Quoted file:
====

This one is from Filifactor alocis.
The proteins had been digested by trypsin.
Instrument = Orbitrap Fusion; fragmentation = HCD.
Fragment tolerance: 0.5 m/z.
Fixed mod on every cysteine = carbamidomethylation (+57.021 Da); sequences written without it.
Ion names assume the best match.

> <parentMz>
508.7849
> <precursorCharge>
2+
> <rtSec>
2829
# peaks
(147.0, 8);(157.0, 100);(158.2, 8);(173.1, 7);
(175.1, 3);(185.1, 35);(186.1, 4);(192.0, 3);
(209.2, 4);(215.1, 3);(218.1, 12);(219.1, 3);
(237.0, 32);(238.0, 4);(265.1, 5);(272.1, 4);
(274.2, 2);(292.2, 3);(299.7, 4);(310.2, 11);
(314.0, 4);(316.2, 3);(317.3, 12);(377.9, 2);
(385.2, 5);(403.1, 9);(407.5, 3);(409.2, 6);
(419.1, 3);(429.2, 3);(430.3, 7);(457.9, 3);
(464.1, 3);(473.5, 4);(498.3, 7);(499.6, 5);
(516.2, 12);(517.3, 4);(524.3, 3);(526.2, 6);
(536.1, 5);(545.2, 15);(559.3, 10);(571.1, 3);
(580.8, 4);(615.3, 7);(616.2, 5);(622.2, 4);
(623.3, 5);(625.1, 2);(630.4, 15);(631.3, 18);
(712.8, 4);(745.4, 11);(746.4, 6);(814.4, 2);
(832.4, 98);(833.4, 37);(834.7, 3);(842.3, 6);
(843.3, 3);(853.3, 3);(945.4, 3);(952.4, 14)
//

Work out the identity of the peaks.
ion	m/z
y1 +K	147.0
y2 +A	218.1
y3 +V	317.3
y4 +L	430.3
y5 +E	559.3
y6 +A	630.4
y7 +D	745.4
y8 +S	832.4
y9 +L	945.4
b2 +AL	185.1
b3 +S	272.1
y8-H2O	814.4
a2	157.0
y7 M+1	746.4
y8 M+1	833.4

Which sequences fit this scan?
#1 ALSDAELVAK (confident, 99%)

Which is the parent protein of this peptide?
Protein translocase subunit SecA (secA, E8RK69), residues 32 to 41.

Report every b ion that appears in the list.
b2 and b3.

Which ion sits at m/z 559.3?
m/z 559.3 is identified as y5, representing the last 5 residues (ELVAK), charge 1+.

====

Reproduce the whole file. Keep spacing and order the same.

This one is from Filifactor alocis.
The proteins had been digested by trypsin.
Instrument = Orbitrap Fusion; fragmentation = HCD.
Fragment tolerance: 0.5 m/z.
Fixed mod on every cysteine = carbamidomethylation (+57.021 Da); sequences written without it.
Ion names assume the best match.

> <parentMz>
508.7849
> <precursorCharge>
2+
> <rtSec>
2829
# peaks
(147.0, 8);(157.0, 100);(158.2, 8);(173.1, 7);
(175.1, 3);(185.1, 35);(186.1, 4);(192.0, 3);
(209.2, 4);(215.1, 3);(218.1, 12);(219.1, 3);
(237.0, 32);(238.0, 4);(265.1, 5);(272.1, 4);
(274.2, 2);(292.2, 3);(299.7, 4);(310.2, 11);
(314.0, 4);(316.2, 3);(317.3, 12);(377.9, 2);
(385.2, 5);(403.1, 9);(407.5, 3);(409.2, 6);
(419.1, 3);(429.2, 3);(430.3, 7);(457.9, 3);
(464.1, 3);(473.5, 4);(498.3, 7);(499.6, 5);
(516.2, 12);(517.3, 4);(524.3, 3);(526.2, 6);
(536.1, 5);(545.2, 15);(559.3, 10);(571.1, 3);
(580.8, 4);(615.3, 7);(616.2, 5);(622.2, 4);
(623.3, 5);(625.1, 2);(630.4, 15);(631.3, 18);
(712.8, 4);(745.4, 11);(746.4, 6);(814.4, 2);
(832.4, 98);(833.4, 37);(834.7, 3);(842.3, 6);
(843.3, 3);(853.3, 3);(945.4, 3);(952.4, 14)
//

Work out the identity of the peaks.
ion	m/z
y1 +K	147.0
y2 +A	218.1
y3 +V	317.3
y4 +L	430.3
y5 +E	559.3
y6 +A	630.4
y7 +D	745.4
y8 +S	832.4
y9 +L	945.4
b2 +AL	185.1
b3 +S	272.1
y8-H2O	814.4
a2	157.0
y7 M+1	746.4
y8 M+1	833.4

Which sequences fit this scan?
#1 ALSDAELVAK (confident, 99%)

Which is the parent protein of this peptide?
Protein translocase subunit SecA (secA, E8RK69), residues 32 to 41.

Report every b ion that appears in the list.
b2 and b3.

Which ion sits at m/z 559.3?
m/z 559.3 is identified as y5, representing the last 5 residues (ELVAK), charge 1+.